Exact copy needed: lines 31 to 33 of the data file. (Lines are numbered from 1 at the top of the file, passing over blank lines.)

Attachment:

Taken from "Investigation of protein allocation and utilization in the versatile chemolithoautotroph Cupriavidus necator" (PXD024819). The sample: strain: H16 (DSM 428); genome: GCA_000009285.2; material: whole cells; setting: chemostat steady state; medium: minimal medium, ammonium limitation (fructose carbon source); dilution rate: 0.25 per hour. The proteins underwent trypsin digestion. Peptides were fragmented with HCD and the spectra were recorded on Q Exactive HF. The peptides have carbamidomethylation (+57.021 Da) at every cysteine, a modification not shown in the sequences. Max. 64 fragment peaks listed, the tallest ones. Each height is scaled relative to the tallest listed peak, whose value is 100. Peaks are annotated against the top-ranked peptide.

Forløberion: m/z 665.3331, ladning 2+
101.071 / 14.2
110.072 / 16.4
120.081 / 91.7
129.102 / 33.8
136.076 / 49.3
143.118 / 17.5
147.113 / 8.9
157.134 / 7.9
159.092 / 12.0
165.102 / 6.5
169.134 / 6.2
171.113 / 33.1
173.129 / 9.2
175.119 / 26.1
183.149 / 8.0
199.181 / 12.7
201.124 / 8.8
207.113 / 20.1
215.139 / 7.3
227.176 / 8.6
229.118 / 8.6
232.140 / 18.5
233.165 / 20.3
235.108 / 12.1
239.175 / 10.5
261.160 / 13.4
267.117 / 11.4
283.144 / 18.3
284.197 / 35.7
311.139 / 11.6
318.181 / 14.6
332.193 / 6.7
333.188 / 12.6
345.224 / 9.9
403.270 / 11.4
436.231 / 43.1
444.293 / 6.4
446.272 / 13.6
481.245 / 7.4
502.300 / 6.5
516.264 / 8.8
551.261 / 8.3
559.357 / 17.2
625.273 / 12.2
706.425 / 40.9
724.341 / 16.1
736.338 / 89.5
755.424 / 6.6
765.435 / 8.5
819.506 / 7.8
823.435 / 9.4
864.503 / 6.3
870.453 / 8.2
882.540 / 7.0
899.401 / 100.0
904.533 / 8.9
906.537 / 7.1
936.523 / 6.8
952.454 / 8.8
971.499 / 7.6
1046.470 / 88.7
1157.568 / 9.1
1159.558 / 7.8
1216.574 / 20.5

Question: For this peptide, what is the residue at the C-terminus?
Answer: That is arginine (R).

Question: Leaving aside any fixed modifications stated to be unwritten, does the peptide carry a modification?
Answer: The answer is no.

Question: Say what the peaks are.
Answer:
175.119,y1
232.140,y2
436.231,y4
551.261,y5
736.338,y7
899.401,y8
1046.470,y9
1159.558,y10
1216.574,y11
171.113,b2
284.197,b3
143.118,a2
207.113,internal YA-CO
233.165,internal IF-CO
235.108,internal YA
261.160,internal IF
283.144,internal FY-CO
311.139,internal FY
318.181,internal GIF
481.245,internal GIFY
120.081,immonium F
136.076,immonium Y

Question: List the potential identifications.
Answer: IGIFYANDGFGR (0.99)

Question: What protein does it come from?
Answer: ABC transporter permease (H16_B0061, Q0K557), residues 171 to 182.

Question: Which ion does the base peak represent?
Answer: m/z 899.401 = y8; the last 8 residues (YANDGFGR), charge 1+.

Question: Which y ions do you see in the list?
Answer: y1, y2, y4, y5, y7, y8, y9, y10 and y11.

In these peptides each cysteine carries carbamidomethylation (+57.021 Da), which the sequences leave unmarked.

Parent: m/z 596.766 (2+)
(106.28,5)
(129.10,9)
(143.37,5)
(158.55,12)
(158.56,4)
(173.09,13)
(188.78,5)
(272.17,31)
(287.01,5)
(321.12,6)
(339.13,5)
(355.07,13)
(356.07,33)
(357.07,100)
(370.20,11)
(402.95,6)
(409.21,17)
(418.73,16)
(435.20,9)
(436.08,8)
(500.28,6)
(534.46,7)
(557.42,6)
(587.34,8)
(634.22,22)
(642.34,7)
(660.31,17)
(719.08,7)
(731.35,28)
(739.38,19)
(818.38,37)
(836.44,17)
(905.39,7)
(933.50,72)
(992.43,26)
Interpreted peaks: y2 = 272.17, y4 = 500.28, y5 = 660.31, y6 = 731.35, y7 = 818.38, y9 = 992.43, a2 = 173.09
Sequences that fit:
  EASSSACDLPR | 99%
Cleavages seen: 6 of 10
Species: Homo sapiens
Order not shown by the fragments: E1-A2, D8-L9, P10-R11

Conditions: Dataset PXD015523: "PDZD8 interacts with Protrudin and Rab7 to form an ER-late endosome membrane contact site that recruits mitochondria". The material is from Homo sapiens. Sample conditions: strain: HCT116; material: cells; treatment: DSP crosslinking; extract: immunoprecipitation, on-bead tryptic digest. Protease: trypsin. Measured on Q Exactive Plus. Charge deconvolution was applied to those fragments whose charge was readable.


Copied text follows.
284.197 / 35.7
311.139 / 11.6
318.181 / 14.6